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2021 Ford Expedition Test Drive Review
When towing, hauling, and carrying are a regular part of your life, the 2021 Ford Expedition stands ready to serve.
More full-size SUV buyers should consider the 2021 Ford Expedition. Undeniably appealing and unendingly useful to anyone who tows a trailer, hauls cargo, or carries people on a regular basis, the Expedition is a competitive alternative to the Chevrolet Tahoe/Suburban, and GMC Yukon/Yukon XL. And it remains so, despite recent redesigns of the triplets from General Motors.
Look and Feel
Six of us landed at Los Angeles International Airport after a restless redeye flight from Maui. Each of us had a carry-on suitcase and a backpack, and after riding around in a rented Dodge Grand Caravan for a week, the plush and roomy 2021 Ford Expedition Platinum was a sight for sore, bleary eyes and tired, surf-worn bodies. But there was a problem, as you’ll see.
Platinum trim denotes the most luxurious version of the Ford Expedition. It caps a lineup that starts with the XL STX (starting at $50,595) and includes the XLT, Limited, and King Ranch before culminating with the Expedition Platinum ($74,375 MSRP). Upgrading from the standard-length model to the extended-length Ford Expedition MAX runs an extra two grand, and is worth every penny.
Ford left our test vehicle at the airport for us. In addition to Platinum trim, it had Magnetic gray paint, four-wheel drive (4WD), a Heavy Duty Trailer Tow Package, an electronic limited-slip differential, and second-row captain’s chairs. The grand total came to $80,510, including the $1,695 destination charge to ship it from Ford’s Louisville, Kentucky, assembly plant to the dealership.
Power-deploying running boards welcomed us as we unlocked the SUV and powered open the rear liftgate. Immediately, it was obvious that the Expedition would be unable to accommodate our cargo, nearly all of which had fit into the storage well aft of the Grand Caravan’s third-row seat. So we stacked what we could behind the Expedition’s third row and started filling the floor space within the cabin. One unlucky passenger carried her suitcase on her lap for the 40-mile ride into the suburbs.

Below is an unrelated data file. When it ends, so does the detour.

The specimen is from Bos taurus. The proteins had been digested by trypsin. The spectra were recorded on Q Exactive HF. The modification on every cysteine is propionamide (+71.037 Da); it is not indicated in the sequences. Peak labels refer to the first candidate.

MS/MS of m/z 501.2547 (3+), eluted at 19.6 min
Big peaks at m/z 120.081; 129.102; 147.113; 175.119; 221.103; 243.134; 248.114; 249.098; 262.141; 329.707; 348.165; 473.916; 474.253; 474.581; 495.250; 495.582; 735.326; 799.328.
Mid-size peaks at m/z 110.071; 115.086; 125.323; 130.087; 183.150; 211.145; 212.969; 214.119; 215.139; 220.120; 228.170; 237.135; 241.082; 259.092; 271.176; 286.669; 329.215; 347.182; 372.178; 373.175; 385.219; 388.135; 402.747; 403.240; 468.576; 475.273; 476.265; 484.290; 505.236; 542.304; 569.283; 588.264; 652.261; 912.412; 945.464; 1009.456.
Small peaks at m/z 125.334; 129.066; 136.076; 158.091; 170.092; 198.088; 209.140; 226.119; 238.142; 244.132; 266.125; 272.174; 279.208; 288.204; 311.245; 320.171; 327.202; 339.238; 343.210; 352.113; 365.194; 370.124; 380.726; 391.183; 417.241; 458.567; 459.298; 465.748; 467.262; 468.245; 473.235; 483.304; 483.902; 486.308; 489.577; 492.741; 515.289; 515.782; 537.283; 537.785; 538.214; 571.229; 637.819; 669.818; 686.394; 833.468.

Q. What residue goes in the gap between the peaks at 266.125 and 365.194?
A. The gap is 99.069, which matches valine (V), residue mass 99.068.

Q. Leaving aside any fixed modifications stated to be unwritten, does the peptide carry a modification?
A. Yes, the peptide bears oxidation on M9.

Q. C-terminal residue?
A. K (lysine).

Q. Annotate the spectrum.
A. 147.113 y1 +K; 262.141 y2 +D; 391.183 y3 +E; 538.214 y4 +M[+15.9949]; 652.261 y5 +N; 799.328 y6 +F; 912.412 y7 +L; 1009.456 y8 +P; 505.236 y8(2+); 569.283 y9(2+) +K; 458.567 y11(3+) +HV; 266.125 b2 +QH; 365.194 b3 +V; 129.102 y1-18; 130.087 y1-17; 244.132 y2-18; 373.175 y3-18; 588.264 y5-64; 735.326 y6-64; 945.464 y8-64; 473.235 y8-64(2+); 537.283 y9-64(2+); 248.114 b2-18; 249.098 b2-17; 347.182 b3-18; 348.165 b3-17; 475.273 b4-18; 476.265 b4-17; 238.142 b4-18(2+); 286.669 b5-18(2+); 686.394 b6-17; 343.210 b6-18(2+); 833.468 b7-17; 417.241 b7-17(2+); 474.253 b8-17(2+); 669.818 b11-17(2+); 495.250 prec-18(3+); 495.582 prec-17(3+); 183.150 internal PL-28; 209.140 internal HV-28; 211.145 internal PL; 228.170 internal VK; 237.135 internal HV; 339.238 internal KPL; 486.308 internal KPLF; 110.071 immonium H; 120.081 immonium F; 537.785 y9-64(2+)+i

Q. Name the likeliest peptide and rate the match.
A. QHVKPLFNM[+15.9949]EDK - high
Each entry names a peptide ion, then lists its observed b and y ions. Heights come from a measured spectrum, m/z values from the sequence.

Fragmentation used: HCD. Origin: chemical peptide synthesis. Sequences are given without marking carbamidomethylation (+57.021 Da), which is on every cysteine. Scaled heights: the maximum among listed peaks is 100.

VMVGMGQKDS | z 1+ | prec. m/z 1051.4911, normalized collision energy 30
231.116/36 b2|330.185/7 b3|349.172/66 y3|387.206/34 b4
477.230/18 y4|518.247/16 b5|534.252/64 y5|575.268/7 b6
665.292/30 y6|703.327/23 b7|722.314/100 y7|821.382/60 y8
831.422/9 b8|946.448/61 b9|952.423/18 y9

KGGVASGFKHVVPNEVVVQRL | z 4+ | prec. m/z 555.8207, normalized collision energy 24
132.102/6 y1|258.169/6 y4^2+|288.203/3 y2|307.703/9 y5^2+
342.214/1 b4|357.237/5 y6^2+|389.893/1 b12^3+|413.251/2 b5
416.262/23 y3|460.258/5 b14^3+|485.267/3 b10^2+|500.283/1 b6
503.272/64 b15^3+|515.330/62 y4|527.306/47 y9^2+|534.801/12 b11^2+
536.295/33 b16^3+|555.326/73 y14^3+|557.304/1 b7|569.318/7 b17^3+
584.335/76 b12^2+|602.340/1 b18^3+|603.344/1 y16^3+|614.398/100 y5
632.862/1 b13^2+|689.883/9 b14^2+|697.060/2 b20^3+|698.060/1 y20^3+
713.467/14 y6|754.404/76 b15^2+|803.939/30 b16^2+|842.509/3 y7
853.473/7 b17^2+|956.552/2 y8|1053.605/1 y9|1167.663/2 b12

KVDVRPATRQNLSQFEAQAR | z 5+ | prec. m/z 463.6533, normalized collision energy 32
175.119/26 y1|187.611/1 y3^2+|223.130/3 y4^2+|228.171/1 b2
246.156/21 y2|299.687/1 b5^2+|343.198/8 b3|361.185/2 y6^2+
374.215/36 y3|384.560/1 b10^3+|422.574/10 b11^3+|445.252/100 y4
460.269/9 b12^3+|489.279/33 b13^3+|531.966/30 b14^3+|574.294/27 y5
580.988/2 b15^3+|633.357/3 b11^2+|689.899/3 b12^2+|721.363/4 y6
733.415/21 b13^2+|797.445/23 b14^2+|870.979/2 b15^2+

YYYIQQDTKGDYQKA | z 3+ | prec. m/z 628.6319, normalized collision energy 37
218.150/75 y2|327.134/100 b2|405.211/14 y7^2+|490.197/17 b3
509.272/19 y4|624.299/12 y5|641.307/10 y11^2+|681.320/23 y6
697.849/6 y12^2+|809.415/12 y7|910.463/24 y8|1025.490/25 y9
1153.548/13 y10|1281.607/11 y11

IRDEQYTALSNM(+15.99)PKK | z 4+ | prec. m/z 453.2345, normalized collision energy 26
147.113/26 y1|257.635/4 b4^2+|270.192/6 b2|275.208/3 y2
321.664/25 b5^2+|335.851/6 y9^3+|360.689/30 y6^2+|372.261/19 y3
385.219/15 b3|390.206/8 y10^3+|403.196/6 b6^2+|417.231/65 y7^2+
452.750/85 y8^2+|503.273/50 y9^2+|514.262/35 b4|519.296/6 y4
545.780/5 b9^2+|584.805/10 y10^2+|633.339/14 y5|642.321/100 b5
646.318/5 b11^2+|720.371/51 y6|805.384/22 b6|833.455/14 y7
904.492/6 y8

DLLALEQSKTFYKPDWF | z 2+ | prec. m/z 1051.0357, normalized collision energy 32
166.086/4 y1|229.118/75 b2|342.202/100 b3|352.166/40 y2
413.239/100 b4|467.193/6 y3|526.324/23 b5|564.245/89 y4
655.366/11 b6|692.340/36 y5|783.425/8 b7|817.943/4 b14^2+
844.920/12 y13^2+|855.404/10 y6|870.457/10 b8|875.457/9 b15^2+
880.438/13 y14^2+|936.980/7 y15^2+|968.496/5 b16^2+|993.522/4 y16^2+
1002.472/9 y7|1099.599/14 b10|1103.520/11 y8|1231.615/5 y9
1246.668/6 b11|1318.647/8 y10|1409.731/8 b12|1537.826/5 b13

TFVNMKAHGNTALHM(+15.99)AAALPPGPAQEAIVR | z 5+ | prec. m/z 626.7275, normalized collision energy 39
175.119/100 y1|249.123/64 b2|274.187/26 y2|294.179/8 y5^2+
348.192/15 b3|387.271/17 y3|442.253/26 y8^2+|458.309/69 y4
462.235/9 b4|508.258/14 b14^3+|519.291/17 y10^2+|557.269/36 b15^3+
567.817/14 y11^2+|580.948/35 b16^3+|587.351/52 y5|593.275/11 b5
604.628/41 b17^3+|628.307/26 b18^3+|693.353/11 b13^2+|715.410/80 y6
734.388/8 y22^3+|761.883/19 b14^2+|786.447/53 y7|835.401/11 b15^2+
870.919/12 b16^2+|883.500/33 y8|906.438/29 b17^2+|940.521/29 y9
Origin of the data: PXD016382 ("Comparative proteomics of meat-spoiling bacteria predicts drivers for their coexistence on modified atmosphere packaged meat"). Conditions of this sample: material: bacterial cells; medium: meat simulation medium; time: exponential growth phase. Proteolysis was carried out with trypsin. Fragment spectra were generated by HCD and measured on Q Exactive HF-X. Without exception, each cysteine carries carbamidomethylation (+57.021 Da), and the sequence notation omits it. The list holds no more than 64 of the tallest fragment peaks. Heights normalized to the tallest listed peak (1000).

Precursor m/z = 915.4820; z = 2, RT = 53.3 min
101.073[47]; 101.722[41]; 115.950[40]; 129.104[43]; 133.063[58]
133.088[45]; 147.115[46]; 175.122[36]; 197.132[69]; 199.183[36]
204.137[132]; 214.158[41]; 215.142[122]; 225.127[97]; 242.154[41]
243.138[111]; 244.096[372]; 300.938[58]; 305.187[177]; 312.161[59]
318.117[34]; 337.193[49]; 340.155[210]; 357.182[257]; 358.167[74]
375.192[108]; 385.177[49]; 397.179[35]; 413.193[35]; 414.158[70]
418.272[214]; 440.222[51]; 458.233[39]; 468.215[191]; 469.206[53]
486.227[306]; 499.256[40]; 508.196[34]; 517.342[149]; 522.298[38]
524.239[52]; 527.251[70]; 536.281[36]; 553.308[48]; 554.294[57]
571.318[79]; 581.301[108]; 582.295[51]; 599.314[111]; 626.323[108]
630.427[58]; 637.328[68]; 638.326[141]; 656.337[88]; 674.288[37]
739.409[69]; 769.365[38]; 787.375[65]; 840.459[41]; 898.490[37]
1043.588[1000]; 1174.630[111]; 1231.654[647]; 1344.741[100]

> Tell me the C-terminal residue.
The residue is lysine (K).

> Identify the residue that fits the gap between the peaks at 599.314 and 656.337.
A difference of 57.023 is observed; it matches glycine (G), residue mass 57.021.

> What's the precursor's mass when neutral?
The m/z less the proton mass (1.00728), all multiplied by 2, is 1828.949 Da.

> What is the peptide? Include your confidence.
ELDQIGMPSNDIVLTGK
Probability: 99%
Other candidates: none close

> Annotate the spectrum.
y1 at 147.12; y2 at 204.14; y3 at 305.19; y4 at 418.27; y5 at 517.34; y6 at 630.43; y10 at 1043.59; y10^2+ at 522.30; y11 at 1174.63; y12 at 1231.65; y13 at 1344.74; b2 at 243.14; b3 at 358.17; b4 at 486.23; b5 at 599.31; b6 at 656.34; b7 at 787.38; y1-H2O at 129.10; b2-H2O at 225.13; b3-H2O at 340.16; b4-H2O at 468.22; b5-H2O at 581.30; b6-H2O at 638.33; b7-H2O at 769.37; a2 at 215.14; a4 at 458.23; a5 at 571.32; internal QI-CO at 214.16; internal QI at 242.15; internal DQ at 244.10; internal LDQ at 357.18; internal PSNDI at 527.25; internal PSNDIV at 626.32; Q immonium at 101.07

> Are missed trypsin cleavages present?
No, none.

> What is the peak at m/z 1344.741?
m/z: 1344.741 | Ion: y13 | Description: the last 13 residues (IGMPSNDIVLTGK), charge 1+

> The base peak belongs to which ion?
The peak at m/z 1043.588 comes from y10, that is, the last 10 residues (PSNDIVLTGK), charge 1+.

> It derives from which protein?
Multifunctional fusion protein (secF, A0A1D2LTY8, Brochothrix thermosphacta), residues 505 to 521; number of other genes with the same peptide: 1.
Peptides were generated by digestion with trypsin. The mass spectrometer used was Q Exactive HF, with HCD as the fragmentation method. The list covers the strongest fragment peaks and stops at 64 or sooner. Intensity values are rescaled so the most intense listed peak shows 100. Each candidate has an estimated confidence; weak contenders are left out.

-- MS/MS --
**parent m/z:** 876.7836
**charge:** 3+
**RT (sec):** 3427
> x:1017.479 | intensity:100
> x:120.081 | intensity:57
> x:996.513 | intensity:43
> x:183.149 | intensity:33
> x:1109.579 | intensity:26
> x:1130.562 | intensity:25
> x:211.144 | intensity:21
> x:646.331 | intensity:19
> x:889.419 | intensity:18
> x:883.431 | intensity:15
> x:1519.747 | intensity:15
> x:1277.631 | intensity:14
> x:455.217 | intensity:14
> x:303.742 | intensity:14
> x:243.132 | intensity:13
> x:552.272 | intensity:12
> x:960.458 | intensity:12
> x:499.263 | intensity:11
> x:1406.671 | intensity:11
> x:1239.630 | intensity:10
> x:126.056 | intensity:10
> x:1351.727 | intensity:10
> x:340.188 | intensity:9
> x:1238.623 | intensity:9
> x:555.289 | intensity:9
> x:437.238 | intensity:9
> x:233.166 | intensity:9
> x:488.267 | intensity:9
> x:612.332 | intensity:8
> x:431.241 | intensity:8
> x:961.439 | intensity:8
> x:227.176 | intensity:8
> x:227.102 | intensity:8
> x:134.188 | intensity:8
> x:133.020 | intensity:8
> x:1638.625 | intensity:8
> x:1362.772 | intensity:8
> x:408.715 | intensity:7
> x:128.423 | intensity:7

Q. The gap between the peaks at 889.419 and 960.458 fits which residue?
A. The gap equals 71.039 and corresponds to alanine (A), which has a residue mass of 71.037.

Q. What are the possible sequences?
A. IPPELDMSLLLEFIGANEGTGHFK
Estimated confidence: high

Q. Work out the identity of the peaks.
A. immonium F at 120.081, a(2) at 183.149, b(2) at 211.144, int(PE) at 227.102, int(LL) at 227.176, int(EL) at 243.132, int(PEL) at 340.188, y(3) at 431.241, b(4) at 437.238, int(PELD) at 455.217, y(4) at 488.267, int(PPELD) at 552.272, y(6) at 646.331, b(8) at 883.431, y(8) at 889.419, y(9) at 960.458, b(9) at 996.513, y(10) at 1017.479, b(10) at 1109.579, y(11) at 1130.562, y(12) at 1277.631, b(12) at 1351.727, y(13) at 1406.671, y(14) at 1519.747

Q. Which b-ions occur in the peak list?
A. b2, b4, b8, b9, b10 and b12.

While this experience definitively underscores how minivans are incredibly useful tools for daily living, they certainly don’t have the big and bold presence of a full-size SUV like the Expedition. That’s especially true of the Expedition Platinum, which wears an intricately detailed chrome grille, massive 22-inch machined-face aluminum wheels, and tastefully applied brightwork all around. It is a good-looking vehicle.
Besides, the easy fix to our predicament would’ve been the extended-length MAX version, which easily carries up to eight people and their luggage all at the same time. At a minimum, had the test vehicle included the standard 40/20/40-split folding second-row bench seat, we could have folded down half of the third-row seat, likely giving us just enough room to make the roll-aboards fit somewhere other than a passenger’s lap. But with the captain’s chairs, this wasn’t possible.
After arriving home and unloading the luggage, the Expedition’s leather-lined cabin served our six-person crew well. To outfit the Expedition, Ford pulls from the same parts bin as the previous-generation F-150 pickup truck, and while much of the interior’s materials and fittings justify the Platinum’s price, acres of hard plastic serves as a reminder of the Expedition’s origins. If that’s a problem, know that a Lincoln Navigator is basically the same thing as the Expedition, but much nicer inside.
Every 2021 Ford Expedition has a twin-turbocharged 3.5-liter V6 engine, a 10-speed automatic transmission, and rear-wheel drive (RWD)or 4WD. The engine makes 375 horsepower at 5,000 rpm and 470 pound-feet of torque at 2,250 rpm in all versions of the SUV except for the Platinum, which gets a boost to 400 hp and 480 lb-ft of torque.